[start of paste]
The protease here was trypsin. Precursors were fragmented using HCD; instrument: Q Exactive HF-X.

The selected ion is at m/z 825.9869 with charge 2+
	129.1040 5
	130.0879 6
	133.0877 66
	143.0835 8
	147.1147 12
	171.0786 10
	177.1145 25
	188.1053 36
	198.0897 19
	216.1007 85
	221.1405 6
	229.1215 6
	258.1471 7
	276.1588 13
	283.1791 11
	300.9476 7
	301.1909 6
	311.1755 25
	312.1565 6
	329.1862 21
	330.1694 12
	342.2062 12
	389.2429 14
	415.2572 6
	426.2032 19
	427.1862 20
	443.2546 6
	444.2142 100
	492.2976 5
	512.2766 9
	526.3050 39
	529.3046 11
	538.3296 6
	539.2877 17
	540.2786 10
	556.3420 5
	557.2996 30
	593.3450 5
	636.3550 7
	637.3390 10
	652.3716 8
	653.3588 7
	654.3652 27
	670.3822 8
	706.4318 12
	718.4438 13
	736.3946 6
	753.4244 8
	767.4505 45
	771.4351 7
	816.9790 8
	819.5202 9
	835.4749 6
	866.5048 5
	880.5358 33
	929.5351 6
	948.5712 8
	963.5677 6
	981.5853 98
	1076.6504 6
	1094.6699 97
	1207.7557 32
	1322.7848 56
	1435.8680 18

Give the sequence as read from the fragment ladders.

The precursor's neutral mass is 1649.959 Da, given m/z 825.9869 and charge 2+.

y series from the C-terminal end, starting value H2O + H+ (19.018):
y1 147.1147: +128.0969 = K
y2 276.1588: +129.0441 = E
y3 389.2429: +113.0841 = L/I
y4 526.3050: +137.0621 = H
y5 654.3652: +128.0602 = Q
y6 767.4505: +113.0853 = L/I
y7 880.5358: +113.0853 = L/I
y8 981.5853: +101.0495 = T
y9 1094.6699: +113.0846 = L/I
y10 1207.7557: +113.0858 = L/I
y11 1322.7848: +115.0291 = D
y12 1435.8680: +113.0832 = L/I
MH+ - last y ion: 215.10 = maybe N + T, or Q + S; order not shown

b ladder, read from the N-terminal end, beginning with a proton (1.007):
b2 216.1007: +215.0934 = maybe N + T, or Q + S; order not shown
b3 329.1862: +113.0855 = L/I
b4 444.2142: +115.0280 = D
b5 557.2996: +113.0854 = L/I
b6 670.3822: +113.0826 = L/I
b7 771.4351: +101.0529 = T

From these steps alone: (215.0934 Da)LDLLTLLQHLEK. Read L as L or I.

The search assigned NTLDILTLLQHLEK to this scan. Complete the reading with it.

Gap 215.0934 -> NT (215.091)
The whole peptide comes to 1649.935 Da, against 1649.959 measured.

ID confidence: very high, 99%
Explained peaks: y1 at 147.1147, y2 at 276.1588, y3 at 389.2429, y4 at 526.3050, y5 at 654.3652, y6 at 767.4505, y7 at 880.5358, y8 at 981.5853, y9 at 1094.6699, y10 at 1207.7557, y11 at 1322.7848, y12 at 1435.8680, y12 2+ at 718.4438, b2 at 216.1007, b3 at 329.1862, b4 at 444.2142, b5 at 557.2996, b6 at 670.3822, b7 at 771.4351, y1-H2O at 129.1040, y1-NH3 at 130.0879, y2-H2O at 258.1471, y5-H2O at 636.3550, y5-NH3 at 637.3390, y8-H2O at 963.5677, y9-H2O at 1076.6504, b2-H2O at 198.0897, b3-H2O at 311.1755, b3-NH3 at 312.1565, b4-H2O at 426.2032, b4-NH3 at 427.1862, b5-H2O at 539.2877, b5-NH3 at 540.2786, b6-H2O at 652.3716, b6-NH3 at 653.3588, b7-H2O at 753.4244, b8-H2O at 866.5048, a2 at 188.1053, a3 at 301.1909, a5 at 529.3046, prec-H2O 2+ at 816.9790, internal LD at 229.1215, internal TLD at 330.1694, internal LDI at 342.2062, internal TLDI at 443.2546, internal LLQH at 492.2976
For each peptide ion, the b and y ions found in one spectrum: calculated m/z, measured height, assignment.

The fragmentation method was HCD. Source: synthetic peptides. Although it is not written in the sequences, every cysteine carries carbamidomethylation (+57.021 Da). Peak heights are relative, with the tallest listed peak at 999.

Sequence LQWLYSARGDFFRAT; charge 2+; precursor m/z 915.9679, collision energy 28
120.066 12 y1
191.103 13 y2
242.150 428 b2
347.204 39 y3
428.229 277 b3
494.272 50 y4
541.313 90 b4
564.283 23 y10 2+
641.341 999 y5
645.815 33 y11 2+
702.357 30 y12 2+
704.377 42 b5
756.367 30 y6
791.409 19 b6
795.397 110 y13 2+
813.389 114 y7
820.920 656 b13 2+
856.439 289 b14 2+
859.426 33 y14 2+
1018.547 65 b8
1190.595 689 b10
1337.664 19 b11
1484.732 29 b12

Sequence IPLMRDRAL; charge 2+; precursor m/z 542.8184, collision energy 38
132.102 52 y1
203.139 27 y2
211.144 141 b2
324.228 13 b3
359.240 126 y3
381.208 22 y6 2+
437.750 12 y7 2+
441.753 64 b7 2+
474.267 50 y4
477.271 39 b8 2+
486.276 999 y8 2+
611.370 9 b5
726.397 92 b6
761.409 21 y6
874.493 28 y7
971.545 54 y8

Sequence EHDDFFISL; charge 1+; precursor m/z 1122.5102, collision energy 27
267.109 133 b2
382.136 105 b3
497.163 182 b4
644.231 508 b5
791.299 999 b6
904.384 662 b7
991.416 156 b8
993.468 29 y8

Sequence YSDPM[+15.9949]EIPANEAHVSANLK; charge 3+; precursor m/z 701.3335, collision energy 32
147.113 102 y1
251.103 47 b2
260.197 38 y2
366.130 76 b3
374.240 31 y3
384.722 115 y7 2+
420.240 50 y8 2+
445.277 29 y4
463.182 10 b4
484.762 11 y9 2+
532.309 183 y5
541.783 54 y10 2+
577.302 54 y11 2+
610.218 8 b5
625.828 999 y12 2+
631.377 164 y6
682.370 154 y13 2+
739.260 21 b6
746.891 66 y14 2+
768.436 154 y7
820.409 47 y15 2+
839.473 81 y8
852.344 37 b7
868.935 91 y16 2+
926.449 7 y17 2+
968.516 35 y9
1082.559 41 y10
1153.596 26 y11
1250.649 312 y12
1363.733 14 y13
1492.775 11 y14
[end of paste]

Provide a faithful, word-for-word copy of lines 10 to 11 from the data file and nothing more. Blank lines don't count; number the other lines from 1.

	188.1053 36
	198.0897 19